Retrace Slaton's history with local author James Villanueva as he profiles one hundred years of the town's stories and its people. From its founding in 1911, through the Roaring Twenties, the turbulent 1960s and into today, Remembering Slaton, Texas, is a look at the rich history of this charming Texas town. Sometimes haunting and sometimes inspiring but always entertaining, these are the tales and legends that made Slaton what it is today . . . Look inside

Unspoken Words: (of Unheard of Thoughts)

Devlynn E. Javon was born in Plainview, Texas, and raised in Lubbock. He started writing poetry at the age of fourteen and got his idea for this book while enlisted in the U.S. Army. "There are no more lies, just the honest truth. Author Devlynn E. Javon is exposed—there are no more secrets to hide. In his poetry collection, Unspoken Words (Unheard-of Thoughts), readers can take away a feeling of hope and understanding, through the words of the life of a young man." Read more Look inside

The Adventures of Eddie Fung: Chinatown Kid, Texas Cowboy, Prisoner of War

"I signed up in May, but I didn't move to Lubbock until June. I went back to make sure it was okay for me to leave ... It just so happened the the National Guard in Lubbock was a firing battery, so we were basically an artillery unit assigned to provide protection the the infantry. Most of the sergeants at Lubbock had gone to college at Texas Tech, so they were a fairly well-educated bunch.  . . . " Read more Look inside

The Trail Drivers of Texas: Interesting Sketches of Early Cowboys

These are the chronicles of the trail drivers of Texas those rugged men and, sometimes, women who drove cattle and horses up the trails from Texas to northern markets in the late 1800s.

"When we reached the Colorado river that stream was very low. Here I saw my first buffalo, but it was a tame animal and was branded a long S on each side. Ed Hagerman of Kimble County was ahead of us with a herd of the Half Circle L C cattle. After a great deal of hard luck and trouble we reached Yellow Horse Draw about ten miles from Lubbock where we encountered a heavy hailstorm. We had lost a great many of our cattle on the trip, and the sudden change chilled a number of others to death as well as five horses." . . . Read more Look inside


by William Shirley Carr

This book contains many stories about my life, from when I was born at home near Girard, Texas, to the present time. Almost everyone around Girard, including my family, was very poor when I was born and many years thereafter. It was not easy growing up in the late 1930s, 1940s, and early to the middle 1950s. It is also about my family, schoolmates, friends, army reserve time, and coworkers. After graduating from high school, moving to Lubbock, and getting my first job (not counting pulling and hoeing cotton, which I did from when I was about eleven or twelve years old until graduation), things improved considerably for me ... Read more Look inside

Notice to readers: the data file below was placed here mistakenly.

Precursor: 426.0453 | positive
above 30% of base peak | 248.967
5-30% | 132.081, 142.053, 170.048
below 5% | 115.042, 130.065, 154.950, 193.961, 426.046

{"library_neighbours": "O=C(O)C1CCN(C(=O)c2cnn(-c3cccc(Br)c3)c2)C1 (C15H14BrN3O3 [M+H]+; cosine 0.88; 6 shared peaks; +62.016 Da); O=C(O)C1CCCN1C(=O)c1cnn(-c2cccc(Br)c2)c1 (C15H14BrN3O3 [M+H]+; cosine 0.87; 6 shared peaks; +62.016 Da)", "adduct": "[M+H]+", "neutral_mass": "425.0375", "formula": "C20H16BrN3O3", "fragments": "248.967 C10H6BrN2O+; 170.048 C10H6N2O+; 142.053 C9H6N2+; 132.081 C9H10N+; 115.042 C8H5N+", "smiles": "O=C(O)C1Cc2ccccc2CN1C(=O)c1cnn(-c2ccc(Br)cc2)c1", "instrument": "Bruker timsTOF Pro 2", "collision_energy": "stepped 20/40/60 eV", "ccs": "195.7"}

Fire in the Water, Earth in the Air: Legends of West Texas Music

Christopher J. Oglesby grew up in Lubbock's Tech Terrace neighborhood (former home of Buddy Holly, Joe Ely, and Angela Strehli, among others), where he spent years listening to and watching the artists featured in this book. In this book he interviews twenty-five musicians and artists with ties to Lubbock to discover what it is about this community and West Texas in general that feeds the creative spirit. Their answers are revealing . . . Read more Look inside

Texas Obscurities: Stories of the Peculiar, Exceptional & Nefarious

Some of these quirky true stories might surprise even the most proud Texan. In Slaton in 1922, German priest Joseph M. Keller was kidnapped, tarred and feathered amid anti-German fervor following World War I. Austin sat the first all-woman state supreme court in the nation in 1925. A utopian colony thrived in Kristenstad during the Great Depression. Bats taken from the Bracken and Ney Caves and Devil's Sinkhole were developed as a secret weapon that vied with the Manhattan Project to shorten World War II . . . Look inside for more

The Captured: A True Story of Abduction by Indians on the Texas Frontier

"The buffalo hunters' guide accurately predicted the Comanches would be camped in Yellow House Canyon, near present-day Lubbock, Texas. The canyon was just a small depression on the grassy plain, but the dense cover of trees and cactus gave the Indians a natural hiding place. On the bank of a small stream , the Comanches had camped with some apaches who were trading with them . . . Read more Look Inside